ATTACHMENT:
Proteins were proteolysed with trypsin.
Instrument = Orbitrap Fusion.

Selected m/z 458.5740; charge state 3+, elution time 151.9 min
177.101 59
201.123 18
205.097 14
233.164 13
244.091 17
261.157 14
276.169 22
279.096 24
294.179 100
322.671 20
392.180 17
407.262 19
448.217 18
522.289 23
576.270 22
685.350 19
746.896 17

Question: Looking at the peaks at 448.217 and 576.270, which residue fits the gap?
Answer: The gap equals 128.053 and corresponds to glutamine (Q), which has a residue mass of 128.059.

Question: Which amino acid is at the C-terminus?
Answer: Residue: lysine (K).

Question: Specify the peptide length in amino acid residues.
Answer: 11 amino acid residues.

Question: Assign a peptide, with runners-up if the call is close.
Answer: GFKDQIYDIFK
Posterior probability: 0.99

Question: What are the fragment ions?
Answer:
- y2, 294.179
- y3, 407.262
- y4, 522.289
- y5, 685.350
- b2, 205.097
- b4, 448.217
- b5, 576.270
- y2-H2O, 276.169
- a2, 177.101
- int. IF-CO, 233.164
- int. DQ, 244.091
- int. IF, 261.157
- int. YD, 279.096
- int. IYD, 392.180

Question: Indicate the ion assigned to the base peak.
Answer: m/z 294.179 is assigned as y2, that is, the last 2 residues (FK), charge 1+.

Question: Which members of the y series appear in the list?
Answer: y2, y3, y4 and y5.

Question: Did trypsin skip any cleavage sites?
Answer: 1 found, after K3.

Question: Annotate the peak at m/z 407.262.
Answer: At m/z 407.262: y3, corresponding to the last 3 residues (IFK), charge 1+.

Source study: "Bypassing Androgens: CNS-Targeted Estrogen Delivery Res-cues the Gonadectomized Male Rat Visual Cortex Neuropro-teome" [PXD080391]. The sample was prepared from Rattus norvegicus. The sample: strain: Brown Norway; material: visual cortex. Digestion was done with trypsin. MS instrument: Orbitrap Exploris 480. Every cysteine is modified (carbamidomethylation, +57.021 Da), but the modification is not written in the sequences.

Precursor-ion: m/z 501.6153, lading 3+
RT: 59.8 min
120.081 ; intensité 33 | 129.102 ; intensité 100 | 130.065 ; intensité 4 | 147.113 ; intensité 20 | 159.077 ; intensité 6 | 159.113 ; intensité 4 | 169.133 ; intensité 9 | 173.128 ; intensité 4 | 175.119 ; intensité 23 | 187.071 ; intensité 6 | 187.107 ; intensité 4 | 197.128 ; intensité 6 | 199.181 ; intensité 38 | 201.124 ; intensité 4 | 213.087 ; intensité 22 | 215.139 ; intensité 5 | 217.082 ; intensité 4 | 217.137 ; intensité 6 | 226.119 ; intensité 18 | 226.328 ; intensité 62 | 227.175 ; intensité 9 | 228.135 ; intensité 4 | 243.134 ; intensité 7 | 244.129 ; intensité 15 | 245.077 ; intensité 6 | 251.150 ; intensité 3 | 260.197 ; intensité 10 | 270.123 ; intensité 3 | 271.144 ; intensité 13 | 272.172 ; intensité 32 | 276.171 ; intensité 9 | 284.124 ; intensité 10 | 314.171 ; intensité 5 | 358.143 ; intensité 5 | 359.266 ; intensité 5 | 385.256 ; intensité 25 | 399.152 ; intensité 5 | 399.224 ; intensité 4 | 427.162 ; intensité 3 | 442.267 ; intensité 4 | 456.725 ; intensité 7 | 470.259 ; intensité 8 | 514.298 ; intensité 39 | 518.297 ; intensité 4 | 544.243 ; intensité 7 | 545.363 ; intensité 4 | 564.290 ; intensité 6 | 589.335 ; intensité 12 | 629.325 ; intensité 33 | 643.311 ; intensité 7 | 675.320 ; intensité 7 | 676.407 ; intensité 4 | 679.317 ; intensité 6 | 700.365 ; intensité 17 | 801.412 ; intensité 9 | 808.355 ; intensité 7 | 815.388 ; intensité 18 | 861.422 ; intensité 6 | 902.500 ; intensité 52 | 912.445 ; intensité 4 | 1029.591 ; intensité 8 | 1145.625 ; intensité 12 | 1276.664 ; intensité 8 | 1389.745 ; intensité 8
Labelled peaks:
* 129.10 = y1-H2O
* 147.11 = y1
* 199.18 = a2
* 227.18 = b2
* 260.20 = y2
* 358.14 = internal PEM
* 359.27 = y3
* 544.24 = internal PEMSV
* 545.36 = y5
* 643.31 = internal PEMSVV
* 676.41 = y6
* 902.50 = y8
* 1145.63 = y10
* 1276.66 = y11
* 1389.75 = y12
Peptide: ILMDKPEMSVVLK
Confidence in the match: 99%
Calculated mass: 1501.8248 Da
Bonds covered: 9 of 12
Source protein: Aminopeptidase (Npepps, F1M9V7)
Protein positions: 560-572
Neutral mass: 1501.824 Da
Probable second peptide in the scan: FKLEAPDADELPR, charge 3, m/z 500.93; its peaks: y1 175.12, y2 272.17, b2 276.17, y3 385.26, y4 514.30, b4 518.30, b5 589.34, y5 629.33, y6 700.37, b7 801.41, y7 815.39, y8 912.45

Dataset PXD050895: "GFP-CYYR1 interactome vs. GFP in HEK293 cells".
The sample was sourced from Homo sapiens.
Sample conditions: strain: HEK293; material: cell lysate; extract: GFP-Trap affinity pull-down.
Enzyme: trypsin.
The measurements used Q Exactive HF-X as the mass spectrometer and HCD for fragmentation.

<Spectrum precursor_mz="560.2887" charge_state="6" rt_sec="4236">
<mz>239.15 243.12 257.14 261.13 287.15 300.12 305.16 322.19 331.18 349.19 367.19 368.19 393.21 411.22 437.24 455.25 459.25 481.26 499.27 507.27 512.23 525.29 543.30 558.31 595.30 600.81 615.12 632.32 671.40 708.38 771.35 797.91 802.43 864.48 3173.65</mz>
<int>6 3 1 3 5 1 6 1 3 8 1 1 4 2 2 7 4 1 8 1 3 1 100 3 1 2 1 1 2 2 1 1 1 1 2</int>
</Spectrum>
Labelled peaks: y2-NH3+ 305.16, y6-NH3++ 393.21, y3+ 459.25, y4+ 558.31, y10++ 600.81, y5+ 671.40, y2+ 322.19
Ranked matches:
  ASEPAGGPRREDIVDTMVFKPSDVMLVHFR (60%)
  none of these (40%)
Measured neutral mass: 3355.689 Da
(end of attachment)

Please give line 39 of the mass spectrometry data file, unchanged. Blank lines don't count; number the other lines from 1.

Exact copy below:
- y2-H2O, 276.169